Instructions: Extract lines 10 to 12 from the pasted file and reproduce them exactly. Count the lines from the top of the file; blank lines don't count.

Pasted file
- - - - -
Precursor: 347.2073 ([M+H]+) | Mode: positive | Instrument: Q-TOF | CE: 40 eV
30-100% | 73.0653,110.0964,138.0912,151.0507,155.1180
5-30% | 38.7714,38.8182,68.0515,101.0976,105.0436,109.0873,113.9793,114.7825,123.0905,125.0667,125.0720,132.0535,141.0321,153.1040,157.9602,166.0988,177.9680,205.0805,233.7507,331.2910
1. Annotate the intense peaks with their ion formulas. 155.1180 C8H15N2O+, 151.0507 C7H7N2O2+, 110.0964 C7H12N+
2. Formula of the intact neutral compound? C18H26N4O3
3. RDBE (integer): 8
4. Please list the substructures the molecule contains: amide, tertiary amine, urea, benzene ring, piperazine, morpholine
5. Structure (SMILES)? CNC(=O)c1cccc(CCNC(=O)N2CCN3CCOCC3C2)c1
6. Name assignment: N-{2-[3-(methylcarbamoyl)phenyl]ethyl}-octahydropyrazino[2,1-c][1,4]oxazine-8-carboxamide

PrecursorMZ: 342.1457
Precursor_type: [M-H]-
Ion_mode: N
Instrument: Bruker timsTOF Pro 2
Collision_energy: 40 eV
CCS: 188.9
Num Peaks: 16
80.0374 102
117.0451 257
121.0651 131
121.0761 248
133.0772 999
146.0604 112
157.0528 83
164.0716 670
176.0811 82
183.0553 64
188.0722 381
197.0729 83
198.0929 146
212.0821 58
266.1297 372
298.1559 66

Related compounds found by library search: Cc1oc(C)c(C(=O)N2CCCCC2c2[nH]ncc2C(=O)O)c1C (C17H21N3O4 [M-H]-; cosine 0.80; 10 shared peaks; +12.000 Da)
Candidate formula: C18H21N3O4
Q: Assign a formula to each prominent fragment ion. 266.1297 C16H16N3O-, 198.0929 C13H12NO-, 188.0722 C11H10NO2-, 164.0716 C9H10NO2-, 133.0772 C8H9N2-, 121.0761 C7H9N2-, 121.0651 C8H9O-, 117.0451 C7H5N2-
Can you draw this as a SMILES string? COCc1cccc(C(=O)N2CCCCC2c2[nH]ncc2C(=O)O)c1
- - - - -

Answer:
PrecursorMZ: 342.1457
Precursor_type: [M-H]-
Ion_mode: N